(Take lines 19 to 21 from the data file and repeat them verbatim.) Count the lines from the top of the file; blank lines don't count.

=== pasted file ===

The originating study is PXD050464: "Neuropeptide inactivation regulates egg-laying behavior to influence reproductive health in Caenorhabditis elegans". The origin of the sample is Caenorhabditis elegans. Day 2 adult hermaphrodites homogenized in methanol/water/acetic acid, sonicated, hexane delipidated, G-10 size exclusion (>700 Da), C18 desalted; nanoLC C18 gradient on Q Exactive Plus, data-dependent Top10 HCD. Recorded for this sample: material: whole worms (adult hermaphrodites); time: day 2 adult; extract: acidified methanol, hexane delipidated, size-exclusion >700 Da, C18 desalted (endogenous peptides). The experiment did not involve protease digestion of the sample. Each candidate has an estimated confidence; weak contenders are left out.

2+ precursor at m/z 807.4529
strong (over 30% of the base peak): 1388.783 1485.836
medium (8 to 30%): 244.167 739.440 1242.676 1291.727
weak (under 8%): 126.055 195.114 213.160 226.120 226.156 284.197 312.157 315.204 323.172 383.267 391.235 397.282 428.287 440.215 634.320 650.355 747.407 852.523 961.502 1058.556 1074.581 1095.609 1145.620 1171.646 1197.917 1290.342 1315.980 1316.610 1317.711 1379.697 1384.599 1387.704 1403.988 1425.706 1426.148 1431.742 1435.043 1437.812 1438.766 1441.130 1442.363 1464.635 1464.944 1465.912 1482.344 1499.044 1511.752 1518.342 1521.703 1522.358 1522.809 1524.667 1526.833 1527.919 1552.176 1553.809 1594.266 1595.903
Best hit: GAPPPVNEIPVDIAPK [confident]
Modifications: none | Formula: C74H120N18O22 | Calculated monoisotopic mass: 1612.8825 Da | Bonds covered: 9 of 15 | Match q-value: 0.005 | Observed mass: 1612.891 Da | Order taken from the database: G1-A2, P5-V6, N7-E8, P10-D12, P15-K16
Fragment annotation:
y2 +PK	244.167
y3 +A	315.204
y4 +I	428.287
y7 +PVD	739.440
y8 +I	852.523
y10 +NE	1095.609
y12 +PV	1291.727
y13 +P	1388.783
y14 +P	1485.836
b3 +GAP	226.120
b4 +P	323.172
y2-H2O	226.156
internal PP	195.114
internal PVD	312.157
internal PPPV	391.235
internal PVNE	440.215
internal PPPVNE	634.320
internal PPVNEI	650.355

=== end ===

b4 +P	323.172
y2-H2O	226.156
internal PP	195.114